Similarly, in Singapore, people joke about Singaporeans who go on holiday for a week and return with a foreign (read: British, American, or Australian) accent.
So what is it about the change in our fellow countrymen’s accents that annoys us so much?
Is it a fear of rejection? Is it a slient jab at one’s roots and an indication that they do not want to be part of us any more?
Does adopting a foreign way of speaking necessarily mean that one is ‘losing the run of oneself’ and forgetting one’s roots?
Can the way one speaks change over the course of one’s life and yet still stay true to being oneself?
What causes such change?
Many might suggest that it is the media and the domination of Hollywood’s exports that is to blame. Professor Kallen however believes that the number one influence is still face-to-face communication – who we know and who we talk to. The world is indeed a lot smaller than it was just decades ago, and young people are more mobile these days. They travel around a lot more and meet people from all over the world.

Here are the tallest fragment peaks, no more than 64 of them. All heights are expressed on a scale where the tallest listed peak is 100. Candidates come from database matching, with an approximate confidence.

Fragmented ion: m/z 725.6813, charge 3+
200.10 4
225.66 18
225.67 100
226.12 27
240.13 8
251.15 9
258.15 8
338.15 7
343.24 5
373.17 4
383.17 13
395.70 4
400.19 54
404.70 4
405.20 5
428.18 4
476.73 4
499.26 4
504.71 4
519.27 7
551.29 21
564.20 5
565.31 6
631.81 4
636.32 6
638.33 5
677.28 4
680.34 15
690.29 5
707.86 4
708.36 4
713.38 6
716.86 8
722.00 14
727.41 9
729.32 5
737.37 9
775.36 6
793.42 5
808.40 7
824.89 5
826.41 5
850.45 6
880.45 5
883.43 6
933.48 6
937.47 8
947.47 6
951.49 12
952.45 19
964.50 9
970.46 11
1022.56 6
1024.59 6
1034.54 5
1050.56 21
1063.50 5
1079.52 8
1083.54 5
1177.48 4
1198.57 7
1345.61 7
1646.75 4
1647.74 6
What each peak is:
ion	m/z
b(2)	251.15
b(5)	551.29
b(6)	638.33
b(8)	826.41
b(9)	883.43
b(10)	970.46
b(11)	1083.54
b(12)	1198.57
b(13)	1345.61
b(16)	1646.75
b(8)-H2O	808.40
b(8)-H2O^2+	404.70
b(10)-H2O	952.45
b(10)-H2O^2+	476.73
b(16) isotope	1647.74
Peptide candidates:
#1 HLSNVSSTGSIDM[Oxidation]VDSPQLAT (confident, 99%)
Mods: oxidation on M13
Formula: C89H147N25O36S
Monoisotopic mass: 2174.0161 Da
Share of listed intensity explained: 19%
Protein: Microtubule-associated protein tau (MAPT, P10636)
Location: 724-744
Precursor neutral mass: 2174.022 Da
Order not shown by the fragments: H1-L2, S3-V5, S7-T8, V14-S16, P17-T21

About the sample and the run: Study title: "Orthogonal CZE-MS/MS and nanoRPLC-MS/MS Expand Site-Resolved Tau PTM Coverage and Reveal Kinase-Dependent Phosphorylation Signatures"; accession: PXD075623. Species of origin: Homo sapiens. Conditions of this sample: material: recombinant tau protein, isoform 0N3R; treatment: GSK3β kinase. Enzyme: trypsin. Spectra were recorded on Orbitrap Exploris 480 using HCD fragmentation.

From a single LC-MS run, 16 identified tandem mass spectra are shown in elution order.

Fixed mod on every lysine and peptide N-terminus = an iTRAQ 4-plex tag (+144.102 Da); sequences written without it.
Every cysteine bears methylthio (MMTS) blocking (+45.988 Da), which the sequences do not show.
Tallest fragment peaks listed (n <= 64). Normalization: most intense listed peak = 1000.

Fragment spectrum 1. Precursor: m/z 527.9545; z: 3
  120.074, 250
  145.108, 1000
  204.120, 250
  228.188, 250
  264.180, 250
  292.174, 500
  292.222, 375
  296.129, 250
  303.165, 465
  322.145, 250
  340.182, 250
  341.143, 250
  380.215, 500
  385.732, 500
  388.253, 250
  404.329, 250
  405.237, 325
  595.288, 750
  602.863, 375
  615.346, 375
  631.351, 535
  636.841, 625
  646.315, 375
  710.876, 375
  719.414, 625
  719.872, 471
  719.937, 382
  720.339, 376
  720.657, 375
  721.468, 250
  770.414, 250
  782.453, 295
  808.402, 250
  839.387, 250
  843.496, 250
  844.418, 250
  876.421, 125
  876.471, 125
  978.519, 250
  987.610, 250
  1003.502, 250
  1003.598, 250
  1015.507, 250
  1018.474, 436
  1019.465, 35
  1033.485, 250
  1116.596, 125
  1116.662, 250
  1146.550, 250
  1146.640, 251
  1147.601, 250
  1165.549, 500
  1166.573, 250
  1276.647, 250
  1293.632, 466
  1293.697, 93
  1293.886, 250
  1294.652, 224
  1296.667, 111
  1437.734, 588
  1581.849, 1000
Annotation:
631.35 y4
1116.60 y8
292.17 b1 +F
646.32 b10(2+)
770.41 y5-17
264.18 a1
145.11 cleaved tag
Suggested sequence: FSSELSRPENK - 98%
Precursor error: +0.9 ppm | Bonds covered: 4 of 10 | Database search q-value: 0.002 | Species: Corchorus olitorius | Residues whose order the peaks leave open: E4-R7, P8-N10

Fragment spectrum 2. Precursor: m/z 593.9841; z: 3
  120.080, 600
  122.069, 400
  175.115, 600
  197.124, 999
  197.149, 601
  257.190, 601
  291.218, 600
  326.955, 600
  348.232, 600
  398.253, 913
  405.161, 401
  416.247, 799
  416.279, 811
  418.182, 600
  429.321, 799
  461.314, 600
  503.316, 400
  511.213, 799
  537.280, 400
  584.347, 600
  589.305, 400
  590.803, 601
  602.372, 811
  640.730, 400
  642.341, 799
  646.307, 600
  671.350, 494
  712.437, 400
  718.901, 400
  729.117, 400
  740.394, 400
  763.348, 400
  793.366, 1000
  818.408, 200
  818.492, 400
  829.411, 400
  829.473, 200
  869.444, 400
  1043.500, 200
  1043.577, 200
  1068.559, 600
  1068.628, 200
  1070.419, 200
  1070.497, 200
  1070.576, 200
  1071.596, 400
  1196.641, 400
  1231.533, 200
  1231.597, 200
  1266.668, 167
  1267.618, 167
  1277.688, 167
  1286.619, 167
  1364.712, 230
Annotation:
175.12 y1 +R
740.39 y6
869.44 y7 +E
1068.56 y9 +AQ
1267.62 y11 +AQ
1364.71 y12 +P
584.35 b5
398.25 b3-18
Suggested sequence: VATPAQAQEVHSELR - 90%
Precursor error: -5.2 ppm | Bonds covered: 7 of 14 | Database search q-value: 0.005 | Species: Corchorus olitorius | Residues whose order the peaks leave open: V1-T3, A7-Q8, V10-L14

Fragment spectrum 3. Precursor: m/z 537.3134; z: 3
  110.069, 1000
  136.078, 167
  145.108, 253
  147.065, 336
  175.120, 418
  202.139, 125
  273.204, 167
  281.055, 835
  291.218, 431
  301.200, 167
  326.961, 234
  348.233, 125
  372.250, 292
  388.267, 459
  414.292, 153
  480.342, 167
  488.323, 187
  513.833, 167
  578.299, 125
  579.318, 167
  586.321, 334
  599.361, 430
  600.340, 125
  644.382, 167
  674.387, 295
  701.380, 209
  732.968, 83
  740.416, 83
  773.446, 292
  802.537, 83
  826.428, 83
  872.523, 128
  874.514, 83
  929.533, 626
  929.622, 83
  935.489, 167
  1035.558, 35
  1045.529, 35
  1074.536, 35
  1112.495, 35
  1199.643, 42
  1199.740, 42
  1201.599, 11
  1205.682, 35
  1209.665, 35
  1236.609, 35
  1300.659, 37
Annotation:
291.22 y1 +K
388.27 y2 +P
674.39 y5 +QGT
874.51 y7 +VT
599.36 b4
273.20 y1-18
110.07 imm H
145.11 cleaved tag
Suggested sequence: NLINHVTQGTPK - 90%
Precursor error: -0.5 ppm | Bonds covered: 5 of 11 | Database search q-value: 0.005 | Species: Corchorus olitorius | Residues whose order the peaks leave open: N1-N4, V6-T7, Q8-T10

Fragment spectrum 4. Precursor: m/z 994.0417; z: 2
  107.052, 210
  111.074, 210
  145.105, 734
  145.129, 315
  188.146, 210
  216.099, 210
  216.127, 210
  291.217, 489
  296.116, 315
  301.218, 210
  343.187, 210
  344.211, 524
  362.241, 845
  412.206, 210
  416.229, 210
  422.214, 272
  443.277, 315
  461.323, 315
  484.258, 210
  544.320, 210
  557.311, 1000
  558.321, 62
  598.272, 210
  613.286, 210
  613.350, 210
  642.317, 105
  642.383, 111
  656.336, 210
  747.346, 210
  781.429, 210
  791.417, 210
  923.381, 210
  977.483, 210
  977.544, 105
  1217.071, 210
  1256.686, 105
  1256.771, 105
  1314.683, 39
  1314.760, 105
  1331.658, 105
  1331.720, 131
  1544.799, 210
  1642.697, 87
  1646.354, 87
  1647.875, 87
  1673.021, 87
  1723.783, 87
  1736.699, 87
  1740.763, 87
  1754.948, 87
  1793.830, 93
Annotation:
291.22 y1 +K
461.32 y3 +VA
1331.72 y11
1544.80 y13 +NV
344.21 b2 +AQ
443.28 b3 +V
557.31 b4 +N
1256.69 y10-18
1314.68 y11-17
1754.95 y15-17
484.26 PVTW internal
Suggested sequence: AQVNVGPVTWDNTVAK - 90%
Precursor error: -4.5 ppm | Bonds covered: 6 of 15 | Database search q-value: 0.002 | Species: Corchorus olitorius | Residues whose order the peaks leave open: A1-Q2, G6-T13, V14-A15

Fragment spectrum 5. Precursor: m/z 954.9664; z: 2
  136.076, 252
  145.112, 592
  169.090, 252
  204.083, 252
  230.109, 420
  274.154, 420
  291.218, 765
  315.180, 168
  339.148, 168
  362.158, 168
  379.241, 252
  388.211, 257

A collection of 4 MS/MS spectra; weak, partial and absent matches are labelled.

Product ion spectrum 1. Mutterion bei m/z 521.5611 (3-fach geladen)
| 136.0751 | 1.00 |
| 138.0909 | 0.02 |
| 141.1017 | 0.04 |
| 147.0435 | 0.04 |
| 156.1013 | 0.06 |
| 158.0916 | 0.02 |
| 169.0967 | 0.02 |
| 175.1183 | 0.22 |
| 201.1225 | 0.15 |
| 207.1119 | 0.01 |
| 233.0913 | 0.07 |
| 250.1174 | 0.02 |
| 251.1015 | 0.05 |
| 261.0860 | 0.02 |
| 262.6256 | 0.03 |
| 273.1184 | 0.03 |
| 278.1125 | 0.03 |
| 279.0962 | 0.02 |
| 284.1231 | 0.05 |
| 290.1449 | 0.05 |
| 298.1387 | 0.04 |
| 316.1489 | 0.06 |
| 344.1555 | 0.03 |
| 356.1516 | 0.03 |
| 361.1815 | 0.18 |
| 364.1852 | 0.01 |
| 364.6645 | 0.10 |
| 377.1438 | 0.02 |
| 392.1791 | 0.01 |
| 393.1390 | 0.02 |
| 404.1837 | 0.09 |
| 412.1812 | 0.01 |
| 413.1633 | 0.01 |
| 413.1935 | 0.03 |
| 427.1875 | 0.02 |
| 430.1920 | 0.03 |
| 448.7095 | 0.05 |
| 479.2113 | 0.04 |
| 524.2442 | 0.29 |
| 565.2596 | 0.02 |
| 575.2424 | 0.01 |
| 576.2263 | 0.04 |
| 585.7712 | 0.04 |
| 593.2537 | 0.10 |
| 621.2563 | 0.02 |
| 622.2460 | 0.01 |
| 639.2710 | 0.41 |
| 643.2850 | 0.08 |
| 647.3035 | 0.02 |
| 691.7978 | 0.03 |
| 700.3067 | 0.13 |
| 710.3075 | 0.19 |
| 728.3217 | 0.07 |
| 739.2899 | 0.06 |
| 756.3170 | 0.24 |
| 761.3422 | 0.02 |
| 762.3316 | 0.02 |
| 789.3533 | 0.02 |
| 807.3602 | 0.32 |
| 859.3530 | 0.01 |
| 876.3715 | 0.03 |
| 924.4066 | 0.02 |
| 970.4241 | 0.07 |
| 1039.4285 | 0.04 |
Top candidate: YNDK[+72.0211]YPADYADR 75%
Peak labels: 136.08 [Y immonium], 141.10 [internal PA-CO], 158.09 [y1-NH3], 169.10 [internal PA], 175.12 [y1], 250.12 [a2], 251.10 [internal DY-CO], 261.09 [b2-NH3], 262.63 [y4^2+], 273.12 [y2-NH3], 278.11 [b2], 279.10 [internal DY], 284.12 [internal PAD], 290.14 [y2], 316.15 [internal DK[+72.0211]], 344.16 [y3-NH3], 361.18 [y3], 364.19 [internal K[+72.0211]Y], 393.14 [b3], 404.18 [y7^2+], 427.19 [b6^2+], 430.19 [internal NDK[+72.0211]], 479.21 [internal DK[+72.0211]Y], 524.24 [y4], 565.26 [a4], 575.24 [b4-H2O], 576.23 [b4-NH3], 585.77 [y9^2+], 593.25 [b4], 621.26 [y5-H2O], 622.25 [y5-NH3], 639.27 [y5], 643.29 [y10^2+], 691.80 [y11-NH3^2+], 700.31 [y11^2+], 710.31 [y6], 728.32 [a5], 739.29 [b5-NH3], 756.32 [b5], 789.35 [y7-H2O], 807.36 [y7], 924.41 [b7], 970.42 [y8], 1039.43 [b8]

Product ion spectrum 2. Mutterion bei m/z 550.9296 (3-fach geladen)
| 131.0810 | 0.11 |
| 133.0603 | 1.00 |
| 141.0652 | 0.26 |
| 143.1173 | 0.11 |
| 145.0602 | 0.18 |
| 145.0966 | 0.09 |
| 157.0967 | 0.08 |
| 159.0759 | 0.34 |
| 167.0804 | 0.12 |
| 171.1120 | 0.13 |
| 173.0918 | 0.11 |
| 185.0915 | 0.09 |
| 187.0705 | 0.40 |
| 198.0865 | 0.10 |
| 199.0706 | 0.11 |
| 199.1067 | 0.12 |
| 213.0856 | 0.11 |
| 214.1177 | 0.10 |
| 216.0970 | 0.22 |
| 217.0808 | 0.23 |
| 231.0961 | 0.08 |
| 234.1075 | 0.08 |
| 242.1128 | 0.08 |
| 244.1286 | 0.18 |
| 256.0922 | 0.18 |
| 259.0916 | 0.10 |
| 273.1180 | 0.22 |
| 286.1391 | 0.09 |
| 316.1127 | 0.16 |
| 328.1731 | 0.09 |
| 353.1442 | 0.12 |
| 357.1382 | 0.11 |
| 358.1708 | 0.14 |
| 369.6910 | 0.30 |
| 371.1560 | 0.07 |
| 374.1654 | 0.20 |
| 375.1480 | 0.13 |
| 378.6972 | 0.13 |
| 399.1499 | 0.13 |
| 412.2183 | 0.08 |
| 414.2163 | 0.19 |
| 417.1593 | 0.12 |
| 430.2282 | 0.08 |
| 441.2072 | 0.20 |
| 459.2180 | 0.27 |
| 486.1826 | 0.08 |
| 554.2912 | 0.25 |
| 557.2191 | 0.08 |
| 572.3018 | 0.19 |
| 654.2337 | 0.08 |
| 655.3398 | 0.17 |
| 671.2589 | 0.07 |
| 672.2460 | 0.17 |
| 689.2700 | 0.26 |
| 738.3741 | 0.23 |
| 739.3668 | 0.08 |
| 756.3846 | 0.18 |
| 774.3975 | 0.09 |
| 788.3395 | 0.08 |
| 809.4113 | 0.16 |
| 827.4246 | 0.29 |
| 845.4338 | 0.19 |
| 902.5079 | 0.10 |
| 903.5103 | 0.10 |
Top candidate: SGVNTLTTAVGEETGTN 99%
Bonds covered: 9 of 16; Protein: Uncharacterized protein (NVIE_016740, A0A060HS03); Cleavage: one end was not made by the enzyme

Very often, a change in one’s language use is a result of a combination of different factors. We hear things on TV and films, and when we meet someone who talks that way, we start to pick it up more easily. We sometimes do that in order to accommodate our conversation partners so as to establish common ground with them.
Others might consciously change their way of speaking in order to fit in and assimilate into a community. After all, one’s accent and language use is often seen as a cultural and social capital that could help us gain entry into certain communities of practice.
There is often this unspoken assumption that if you stick to your accent, you are down to earth, true to your roots, and possess strength of character.
Yet, it would be rather inflexible, and even stupid of me to insist on wearing my favourite pair of jeans to a job interview for a managerial position at a bank despite considering jeans to be a huge part of who I am and how I see myself. Would my decision to wear a suit for the interview be seen as evidence of a weak character? If ditching my jeans for a suit does not make me less of who I am, why should an evolution of my accent be so?
Let us take this argument to include the non-native speakers of English.
How does the man on the street in Britain perceive the immigrant who speaks English with a strong accent of his own?
Would he be considered as not having learnt proper English?